Traffic Stop – Gear Matters

Any holster you use should cover the trigger guard and prevent the gun from falling out of it. There are other considerations for holsters too, but let’s discuss those important documents which are really needed during a traffic stop.

Your driver’s license will generally be in a wallet or purse. Have it in those containers in a place that’s easy to get to. Get it first and as soon as you’ve come to a stop. Reaching around in the car is to be avoided as much as possible, but some of it’s probably inevitable to get that DL out, so do that early on.

Insurance and registration are ideally stored where you can easily access them while keeping hands visible. The logical first choice of locations, then, is the sun visor. Fortuntately, there are products made for storing items on the visor that don’t distract the driver or detract from the car’s looks. One good example is the TT Sunshade Cover from Tasmanian Tiger. This Codura visor wrap fits visors 11 to 14 inches in circumference. It secures well with Velcro. In addition to the window pouch that can hold important papers (name and address facing in for best privacy, of course), there’s MOLLE on the reverse side that can keep sundry items at hand. The price is $21.95 by direct order.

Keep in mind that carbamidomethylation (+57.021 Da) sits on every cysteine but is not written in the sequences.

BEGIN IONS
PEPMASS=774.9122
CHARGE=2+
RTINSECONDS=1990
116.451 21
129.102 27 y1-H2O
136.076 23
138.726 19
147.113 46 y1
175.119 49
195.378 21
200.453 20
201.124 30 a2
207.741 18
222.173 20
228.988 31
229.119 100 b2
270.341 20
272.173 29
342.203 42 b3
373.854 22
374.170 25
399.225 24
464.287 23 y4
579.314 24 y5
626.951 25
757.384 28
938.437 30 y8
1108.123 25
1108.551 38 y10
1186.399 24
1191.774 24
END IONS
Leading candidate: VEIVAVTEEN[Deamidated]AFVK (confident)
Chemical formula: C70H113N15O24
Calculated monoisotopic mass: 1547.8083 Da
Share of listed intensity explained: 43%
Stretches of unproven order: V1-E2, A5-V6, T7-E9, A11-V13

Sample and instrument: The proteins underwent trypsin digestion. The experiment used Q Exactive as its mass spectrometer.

traffic stop
Wrap-around construction means other, flat items can be carried inside the cover.

A little planning ahead can minimize traffic stop stress and avert trouble for both concealed carriers and police officers. It’s too late to plan when you see those flashing lights in the rearview mirror. It’s easiest to not break the law at all, of course, but a traffic stop is bound to happen sooner or later. Spend a little time now planning access to important documents and making the best of that unpleasant moment.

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Eve Flanigan is a defensive shooting and armed security practitioner/instructor who lives in the American Southwest. She is the author of "Ready to Defend: Tips for Living the Armed Lifestyle," and is a contributor to numerous gun-related blogs and print publications.